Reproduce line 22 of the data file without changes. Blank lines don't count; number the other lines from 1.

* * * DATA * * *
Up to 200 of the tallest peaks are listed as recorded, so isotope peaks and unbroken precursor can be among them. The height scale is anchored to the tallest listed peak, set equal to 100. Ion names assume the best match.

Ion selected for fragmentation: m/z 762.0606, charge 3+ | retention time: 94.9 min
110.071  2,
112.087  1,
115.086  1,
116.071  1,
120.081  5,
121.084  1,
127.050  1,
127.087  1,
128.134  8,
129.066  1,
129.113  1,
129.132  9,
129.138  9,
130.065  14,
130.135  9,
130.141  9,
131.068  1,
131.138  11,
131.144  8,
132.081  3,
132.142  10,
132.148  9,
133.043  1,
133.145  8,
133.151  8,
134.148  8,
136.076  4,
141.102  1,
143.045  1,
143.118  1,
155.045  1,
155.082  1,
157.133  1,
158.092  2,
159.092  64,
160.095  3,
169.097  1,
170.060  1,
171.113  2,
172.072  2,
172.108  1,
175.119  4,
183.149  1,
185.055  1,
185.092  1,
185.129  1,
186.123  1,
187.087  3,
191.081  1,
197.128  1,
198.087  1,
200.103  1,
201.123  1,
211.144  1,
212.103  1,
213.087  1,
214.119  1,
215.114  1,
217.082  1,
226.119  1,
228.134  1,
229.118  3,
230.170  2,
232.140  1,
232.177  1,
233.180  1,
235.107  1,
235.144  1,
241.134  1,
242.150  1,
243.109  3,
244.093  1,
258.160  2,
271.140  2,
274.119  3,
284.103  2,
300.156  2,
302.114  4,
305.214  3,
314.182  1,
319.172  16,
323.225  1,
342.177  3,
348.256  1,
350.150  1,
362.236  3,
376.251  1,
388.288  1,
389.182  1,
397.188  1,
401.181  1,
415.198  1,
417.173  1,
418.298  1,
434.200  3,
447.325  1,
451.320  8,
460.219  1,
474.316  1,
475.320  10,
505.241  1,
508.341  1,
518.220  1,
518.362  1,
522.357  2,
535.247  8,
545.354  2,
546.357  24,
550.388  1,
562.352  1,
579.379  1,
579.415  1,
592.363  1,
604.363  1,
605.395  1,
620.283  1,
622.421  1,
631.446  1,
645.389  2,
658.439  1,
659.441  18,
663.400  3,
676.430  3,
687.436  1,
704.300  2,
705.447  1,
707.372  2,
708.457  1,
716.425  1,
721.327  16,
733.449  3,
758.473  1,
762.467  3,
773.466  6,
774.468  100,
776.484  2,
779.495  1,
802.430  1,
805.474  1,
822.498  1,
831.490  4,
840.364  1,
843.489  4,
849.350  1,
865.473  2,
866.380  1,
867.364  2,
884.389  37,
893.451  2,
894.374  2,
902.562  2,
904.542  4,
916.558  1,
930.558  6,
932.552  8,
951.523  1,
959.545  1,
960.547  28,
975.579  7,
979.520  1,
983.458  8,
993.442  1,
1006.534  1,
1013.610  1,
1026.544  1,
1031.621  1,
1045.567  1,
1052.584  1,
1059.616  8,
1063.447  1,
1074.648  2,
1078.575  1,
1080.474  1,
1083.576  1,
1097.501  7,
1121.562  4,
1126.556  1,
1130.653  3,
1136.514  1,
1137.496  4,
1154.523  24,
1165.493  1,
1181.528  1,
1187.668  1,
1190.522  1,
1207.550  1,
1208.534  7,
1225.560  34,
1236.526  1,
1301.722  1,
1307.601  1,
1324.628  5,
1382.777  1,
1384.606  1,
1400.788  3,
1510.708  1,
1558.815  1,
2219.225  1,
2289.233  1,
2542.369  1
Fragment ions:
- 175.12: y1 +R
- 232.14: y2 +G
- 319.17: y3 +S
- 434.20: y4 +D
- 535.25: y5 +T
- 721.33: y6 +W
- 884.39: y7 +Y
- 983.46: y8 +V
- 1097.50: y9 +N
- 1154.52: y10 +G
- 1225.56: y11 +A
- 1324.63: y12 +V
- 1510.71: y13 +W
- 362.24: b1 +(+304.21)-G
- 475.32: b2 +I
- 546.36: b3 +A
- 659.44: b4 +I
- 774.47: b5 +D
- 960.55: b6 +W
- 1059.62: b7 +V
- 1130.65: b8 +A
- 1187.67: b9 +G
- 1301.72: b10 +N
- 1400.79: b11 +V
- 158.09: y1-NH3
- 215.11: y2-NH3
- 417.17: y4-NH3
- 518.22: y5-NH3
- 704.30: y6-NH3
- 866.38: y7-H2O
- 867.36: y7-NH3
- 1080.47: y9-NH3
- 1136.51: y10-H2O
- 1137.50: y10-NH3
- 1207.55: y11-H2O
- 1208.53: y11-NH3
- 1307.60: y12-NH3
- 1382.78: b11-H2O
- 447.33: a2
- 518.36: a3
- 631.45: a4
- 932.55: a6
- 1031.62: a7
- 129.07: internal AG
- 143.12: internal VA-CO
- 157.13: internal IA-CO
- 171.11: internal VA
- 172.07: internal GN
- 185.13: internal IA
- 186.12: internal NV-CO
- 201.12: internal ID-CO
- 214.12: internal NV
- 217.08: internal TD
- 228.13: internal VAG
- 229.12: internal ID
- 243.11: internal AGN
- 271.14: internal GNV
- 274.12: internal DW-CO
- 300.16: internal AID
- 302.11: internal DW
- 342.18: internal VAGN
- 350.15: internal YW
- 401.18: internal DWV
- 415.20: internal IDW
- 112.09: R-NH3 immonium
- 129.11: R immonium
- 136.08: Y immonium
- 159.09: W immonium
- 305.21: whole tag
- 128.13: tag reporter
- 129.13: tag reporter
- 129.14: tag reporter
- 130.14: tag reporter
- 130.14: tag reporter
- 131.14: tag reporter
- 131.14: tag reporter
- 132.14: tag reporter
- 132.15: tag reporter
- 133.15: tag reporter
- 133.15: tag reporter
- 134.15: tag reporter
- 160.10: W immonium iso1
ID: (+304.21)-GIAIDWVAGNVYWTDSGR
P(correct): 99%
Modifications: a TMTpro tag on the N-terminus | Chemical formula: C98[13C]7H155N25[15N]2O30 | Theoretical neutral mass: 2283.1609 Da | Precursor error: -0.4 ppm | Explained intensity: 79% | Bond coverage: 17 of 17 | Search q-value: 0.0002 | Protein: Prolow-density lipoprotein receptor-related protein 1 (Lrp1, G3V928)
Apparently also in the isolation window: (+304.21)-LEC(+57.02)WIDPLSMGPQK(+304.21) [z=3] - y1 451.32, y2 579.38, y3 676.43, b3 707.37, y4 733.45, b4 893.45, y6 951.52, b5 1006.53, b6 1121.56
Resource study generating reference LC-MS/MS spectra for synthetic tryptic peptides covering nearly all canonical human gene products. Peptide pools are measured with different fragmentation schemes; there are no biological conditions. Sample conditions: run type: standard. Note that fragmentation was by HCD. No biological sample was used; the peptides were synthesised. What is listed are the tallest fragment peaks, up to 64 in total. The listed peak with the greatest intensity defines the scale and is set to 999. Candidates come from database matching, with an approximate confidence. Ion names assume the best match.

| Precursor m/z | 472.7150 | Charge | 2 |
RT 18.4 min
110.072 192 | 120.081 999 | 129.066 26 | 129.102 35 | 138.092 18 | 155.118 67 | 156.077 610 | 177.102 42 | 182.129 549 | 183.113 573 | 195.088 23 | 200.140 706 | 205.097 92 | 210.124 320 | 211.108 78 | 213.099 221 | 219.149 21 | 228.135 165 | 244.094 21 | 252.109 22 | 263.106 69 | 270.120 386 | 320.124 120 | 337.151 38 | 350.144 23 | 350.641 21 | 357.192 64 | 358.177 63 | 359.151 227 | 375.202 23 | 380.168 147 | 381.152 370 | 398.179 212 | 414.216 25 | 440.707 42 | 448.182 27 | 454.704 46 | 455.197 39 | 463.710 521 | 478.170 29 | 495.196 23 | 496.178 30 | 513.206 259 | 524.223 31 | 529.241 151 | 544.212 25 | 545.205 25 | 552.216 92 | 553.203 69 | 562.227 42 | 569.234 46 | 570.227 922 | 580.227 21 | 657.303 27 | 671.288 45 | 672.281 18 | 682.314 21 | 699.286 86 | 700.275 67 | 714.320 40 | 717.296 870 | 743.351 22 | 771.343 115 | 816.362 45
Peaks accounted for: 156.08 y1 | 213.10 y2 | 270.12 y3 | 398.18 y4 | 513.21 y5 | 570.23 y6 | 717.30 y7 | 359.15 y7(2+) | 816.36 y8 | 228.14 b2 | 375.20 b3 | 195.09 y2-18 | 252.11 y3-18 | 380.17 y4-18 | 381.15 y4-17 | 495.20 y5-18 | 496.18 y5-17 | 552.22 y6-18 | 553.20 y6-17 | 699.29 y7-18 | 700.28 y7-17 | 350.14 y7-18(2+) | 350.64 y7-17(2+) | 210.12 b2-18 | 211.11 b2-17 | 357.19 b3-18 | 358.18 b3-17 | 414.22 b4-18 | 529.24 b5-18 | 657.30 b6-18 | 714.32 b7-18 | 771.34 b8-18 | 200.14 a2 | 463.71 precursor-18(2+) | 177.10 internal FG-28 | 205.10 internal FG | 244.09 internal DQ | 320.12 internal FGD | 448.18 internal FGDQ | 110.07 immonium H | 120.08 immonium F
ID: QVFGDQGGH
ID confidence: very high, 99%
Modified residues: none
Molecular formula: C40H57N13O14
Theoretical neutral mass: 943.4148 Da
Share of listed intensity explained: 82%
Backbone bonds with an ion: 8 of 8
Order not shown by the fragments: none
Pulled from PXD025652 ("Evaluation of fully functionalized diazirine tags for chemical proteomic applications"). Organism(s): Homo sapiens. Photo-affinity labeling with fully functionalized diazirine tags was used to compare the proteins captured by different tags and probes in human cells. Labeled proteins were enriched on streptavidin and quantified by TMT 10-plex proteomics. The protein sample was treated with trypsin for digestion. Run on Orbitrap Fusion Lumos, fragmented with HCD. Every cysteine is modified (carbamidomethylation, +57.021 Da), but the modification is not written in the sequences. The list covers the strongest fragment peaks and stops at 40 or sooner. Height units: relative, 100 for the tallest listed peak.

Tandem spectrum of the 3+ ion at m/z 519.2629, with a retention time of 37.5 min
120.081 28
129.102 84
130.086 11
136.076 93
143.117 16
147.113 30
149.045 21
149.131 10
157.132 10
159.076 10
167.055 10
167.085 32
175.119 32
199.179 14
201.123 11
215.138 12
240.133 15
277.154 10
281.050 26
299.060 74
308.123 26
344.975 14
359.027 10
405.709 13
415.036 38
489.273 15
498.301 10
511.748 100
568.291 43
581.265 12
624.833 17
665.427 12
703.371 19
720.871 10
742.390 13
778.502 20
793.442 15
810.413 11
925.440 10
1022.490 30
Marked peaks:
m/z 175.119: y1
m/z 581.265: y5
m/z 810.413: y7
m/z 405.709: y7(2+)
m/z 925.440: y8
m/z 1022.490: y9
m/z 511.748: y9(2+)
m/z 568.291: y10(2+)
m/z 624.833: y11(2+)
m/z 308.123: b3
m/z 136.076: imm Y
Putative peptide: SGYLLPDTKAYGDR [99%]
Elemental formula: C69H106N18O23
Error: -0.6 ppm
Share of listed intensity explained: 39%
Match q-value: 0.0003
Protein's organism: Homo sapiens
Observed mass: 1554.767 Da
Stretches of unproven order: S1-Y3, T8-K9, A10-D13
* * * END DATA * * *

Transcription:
132.081  3,